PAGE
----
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Print Edition> Nation
UPDATED: May 27, 2011 NO. 22 JUNE 2, 2011
Lost in Profits
The Palace Museum is swamped in criticism for failing to take care of precious national treasures

NATIONAL TREASURE: The Taihe Hall in the Palace Museum in downtown Beijing (CFP)

However, security experts argue hi-tech anti-theft systems alone do not make for a foolproof security system.

"All anti-theft systems are tools. You still need to depend on the industriousness of people who operate the system," said Wang Dawei, a professor at the Chinese People's Public Security University.

The theft from the Palace Museum raised concerns for other museums to introduce effective security systems consisting of trained guards and better surveillance equipment.

On May 11, the State Administration of Cultural Heritage ordered museums throughout the country to close temporarily to review their security protocols.

Shan Jixiang, Director of the State Administration of Cultural Heritage, said criminals were going after bigger targets, including artifacts listed on the UNESCO World Cultural Heritage list.

"Even though the Central Government has spent 150 million yuan ($21.96 million) to improve security, the country's protection of its relics remains relatively poor," Shan said, citing unskilled staff, outdated facilities and lax supervision as major problems.

In March, Shan submitted a proposal during the Fourth Session of the 11th National Committee of the Chinese People's Political Consultative Conference, suggesting the state subsidize free-admission museums for security enhancement and accident insurance for security guards.

The proposal would sound more persuasive to lawmakers, said Wang Chao, a researcher at the Lu Xun Museum in Beijing. "The recent theft from the Palace Museum is not totally bad. At least security facilities and the administration of museums across the country are likely to be upgraded."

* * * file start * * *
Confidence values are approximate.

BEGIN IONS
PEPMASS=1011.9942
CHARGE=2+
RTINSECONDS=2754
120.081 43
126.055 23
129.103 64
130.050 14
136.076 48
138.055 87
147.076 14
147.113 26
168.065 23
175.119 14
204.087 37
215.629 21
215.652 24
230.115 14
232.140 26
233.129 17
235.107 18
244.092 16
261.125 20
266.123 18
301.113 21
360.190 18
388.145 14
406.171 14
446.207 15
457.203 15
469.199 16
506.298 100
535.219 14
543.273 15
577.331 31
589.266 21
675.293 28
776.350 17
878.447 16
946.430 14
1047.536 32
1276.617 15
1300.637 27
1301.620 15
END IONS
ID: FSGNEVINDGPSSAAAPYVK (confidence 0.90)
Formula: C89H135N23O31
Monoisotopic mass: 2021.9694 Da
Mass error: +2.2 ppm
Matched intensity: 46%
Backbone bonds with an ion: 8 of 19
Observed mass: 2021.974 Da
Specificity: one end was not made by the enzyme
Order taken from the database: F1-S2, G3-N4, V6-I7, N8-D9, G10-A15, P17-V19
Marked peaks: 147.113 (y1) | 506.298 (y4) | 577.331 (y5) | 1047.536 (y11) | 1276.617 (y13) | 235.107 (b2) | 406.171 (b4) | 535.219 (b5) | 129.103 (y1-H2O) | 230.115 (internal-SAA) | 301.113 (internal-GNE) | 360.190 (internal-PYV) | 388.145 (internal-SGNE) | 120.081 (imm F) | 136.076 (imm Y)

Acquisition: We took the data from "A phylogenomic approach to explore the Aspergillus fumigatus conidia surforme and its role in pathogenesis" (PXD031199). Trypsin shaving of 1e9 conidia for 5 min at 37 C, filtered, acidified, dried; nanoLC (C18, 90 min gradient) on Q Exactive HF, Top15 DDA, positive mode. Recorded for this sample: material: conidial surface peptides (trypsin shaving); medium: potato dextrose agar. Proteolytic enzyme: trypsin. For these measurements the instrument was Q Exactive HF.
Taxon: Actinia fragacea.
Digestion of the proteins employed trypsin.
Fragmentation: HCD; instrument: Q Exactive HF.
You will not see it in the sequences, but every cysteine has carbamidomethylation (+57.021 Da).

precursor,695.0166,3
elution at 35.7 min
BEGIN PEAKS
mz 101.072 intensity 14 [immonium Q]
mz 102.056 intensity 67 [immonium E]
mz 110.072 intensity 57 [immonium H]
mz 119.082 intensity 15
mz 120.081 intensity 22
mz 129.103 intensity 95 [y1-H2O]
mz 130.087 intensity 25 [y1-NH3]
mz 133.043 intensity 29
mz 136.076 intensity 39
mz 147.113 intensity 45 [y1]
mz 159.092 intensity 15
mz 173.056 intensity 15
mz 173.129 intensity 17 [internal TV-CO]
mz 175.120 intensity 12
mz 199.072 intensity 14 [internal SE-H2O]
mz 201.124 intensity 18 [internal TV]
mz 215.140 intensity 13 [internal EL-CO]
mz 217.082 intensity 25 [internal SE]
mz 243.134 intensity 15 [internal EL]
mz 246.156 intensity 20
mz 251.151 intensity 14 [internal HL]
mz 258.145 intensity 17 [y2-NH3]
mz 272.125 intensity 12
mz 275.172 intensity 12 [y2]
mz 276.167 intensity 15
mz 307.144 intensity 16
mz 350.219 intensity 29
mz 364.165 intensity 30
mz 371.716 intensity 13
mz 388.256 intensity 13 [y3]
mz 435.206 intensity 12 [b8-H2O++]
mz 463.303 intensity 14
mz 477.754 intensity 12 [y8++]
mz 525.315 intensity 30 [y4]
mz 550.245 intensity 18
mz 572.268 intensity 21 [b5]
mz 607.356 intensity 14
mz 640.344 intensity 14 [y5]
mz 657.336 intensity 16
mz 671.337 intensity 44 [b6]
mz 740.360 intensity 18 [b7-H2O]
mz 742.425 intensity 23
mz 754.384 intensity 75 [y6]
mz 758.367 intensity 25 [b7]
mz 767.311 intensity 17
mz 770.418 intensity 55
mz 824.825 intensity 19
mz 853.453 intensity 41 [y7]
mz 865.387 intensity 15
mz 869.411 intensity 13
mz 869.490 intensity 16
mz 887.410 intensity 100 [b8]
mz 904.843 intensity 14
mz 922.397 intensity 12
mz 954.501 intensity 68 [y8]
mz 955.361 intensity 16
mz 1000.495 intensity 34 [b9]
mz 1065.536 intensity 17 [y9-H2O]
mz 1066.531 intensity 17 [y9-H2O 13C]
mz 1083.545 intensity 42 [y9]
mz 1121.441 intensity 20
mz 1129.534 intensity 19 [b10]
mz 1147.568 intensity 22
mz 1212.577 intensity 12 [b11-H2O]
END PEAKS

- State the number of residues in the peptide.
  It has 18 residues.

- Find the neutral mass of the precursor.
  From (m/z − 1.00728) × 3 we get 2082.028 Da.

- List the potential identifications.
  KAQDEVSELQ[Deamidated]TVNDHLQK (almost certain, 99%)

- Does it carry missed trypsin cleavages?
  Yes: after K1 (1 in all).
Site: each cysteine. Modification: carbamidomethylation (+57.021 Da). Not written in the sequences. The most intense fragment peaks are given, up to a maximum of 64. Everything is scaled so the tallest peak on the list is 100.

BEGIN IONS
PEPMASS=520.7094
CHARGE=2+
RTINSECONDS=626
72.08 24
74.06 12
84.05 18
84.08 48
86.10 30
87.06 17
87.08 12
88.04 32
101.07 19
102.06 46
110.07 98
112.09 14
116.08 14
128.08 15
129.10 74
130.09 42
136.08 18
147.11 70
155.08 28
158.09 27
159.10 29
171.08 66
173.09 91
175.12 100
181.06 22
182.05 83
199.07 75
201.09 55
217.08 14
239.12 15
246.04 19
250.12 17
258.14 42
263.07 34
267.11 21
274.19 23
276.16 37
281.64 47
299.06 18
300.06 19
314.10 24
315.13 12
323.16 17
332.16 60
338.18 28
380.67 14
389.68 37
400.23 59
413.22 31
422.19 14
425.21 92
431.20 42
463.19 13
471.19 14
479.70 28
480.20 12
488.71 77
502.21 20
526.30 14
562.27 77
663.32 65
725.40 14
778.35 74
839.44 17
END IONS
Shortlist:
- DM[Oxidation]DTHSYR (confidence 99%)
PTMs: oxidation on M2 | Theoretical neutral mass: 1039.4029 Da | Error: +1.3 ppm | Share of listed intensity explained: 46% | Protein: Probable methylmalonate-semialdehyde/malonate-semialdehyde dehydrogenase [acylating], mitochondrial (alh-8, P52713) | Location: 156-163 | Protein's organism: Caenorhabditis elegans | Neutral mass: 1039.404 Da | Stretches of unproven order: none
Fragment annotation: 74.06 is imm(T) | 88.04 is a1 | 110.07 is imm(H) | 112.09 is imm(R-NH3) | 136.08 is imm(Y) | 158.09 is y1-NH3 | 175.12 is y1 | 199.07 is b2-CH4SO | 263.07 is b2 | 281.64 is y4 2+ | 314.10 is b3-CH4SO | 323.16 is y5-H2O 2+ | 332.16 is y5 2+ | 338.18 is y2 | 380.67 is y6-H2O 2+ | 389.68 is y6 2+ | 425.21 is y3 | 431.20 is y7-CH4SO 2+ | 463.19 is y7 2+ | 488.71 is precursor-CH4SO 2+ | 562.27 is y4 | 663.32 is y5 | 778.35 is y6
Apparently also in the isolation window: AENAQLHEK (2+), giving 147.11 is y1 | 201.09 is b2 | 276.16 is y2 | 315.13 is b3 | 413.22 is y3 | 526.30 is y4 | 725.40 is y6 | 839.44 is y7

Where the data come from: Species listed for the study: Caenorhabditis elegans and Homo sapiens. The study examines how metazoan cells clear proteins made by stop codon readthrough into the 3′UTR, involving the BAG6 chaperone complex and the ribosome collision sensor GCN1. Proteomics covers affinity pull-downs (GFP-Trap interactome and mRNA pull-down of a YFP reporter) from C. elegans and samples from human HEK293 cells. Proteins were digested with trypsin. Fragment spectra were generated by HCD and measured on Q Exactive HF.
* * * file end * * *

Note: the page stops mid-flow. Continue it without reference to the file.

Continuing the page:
Suspicious business

After coming under criticism for having poor security, the Palace Museum found itself in the center of a controversy again in mid-May.

The newest wave of criticism was triggered by a netizen, who wrote on the Internet that he had received an invitation letter to join a posh club in the Palace Museum after attending the unveiling ceremony of the rebuilt Jianfu Hall in March.

On May 11, Rui Chenggang, a news anchor at national broadcaster CCTV, disclosed on his micro-blog the Jianfu Hall had been converted into a private club that is open only to the rich and is so exclusive that no more than 500 people can obtain a membership.

Rui also said a foreign tourist guide even informed him a U.S. billionaire had just arranged to hold a dinner with his family in a building in the magnificent hall, even though that space is still closed to the general public.

The Jianfu Hall was ruined by a fire in 1923, and was rebuilt between 2000 and 2005 with $14 million donated by Hong Kong businessman Ronnie Chan. The garden of the hall, also known as the West Garden, was built in 1740 and was the second largest garden in the Palace Museum.

On May 13, the Palace Museum issued a statement, saying the Jianfu Palace is mainly used to receive domestic and overseas distinguished guests and hold lectures, seminars and press conferences. "It would be impossible to make it a private club," said the statement.

But netizens immediately disclosed new evidence to the contrary the next day—photos of an agreement between the management of Jianfu Hall and members of the private club.